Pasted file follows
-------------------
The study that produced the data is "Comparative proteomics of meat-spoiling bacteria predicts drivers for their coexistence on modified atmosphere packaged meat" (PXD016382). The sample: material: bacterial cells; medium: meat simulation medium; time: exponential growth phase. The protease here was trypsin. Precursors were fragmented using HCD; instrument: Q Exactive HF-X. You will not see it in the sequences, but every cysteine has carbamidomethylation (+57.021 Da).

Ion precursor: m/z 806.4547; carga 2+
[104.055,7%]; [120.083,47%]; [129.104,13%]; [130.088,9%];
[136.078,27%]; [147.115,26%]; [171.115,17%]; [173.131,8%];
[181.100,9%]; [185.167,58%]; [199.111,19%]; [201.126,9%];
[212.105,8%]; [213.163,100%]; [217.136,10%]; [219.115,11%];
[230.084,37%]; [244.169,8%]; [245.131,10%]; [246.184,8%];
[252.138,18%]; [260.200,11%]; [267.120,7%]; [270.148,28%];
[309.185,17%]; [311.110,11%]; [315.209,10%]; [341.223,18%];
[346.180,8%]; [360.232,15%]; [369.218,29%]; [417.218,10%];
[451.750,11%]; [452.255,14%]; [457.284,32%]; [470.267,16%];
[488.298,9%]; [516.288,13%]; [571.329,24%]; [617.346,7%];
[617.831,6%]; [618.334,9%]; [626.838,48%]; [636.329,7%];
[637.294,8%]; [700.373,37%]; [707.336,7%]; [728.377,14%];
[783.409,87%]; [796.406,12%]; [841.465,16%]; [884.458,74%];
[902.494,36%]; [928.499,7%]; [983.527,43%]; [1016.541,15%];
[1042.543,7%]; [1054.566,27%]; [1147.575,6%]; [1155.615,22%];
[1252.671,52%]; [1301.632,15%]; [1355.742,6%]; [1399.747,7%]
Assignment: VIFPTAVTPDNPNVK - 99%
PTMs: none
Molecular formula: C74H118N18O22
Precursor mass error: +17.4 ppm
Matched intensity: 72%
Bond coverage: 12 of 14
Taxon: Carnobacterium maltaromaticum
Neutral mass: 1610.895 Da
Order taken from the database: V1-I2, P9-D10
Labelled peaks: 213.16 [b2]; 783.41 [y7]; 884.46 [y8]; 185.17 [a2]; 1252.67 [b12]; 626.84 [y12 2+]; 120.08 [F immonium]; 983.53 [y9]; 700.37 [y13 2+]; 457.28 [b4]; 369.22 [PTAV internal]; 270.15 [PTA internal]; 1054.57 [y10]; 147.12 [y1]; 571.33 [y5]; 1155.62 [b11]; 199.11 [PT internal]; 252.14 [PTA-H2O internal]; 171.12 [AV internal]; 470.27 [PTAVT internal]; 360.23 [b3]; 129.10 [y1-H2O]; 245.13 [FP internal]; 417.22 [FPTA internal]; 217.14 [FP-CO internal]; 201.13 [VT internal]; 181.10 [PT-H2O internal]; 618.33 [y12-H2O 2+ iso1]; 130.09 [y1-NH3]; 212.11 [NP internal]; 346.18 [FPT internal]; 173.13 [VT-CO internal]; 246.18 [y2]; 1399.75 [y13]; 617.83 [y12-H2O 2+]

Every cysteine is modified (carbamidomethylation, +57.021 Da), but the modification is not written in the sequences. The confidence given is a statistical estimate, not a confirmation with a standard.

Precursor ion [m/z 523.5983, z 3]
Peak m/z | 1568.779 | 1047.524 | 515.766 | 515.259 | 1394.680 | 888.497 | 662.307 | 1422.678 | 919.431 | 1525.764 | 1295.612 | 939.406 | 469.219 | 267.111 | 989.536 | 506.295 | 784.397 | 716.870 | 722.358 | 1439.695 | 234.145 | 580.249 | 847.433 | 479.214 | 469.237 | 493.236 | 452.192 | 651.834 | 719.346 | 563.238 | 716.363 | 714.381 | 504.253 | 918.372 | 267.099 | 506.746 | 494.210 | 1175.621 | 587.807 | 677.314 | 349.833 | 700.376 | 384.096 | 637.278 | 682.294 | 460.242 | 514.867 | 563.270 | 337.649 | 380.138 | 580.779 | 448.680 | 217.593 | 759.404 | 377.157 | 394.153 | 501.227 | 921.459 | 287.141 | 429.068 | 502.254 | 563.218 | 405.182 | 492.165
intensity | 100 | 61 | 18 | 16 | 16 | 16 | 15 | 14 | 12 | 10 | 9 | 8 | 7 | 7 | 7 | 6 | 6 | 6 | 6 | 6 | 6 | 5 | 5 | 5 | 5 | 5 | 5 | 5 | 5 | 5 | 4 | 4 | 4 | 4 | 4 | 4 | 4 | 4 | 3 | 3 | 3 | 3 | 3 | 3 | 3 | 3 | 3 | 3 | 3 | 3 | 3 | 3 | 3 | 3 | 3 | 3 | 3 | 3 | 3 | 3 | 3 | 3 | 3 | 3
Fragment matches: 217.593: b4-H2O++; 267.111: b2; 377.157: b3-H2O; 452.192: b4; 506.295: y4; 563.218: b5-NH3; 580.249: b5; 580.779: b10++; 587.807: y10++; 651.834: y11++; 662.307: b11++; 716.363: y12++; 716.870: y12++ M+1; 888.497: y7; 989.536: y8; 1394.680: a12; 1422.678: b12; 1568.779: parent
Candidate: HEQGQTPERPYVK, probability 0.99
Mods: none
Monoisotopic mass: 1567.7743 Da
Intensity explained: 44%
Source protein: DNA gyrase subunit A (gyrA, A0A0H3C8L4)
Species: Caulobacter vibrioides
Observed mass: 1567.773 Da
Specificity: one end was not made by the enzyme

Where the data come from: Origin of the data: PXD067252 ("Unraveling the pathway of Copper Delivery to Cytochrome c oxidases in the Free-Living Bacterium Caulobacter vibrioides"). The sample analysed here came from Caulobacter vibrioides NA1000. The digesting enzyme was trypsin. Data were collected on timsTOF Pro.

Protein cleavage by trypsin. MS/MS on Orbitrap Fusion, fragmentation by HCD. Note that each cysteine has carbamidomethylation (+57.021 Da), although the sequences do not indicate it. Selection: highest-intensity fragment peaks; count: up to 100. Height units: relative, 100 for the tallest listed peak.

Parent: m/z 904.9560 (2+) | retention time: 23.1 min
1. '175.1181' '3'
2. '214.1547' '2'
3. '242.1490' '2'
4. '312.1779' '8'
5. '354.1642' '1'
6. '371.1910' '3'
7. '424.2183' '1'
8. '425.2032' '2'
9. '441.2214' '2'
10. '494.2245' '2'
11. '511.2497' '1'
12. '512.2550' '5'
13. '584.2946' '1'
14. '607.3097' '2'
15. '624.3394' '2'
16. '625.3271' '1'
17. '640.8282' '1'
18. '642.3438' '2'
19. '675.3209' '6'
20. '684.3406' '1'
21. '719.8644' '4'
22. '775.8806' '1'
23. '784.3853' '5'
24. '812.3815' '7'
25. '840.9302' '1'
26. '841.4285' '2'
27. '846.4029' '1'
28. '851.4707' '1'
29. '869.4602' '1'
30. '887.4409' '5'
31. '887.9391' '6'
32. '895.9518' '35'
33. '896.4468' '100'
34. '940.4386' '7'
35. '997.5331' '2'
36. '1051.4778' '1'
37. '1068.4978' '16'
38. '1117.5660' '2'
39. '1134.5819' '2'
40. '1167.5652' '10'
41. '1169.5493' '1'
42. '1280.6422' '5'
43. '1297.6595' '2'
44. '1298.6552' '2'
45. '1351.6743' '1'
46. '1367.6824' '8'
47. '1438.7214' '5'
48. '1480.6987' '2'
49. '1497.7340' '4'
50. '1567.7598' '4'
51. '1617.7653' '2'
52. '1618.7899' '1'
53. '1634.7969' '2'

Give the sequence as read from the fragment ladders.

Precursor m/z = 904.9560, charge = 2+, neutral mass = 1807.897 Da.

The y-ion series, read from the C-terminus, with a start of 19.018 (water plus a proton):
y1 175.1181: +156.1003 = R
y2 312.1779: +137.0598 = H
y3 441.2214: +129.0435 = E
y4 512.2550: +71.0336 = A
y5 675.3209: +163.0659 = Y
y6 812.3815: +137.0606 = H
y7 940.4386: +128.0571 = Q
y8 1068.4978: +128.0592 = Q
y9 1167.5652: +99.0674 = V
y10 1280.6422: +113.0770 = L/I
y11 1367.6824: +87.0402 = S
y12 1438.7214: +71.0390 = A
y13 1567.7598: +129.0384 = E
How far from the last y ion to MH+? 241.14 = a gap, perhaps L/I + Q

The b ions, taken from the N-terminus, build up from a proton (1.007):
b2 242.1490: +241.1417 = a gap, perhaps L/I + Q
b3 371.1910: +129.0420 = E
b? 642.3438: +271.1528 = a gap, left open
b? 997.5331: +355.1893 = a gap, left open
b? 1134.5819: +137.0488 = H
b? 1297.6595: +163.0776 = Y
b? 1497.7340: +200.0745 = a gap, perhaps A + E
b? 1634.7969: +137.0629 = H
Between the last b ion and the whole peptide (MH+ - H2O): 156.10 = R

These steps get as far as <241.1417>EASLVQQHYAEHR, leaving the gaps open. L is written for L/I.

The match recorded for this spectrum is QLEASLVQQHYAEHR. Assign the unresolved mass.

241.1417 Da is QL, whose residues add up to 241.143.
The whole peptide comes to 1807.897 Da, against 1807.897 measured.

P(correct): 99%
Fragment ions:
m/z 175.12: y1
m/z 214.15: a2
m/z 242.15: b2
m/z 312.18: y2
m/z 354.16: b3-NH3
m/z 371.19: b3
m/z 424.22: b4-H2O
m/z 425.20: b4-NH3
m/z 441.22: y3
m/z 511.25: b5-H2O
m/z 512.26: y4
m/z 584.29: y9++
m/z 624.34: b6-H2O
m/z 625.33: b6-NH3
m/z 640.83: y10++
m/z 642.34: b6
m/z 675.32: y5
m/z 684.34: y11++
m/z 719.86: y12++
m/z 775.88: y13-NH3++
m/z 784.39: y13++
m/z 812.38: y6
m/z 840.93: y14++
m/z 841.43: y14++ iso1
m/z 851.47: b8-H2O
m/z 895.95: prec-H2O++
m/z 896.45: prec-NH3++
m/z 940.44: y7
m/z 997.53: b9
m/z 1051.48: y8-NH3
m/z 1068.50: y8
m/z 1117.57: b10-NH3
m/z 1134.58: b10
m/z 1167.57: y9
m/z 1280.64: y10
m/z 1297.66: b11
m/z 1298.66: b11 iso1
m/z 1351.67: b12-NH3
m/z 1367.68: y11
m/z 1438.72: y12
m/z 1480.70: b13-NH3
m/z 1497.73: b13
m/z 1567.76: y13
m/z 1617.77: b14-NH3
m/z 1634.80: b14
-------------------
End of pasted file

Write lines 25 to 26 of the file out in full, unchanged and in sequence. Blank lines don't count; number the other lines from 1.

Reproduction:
Taxon: Carnobacterium maltaromaticum
Neutral mass: 1610.895 Da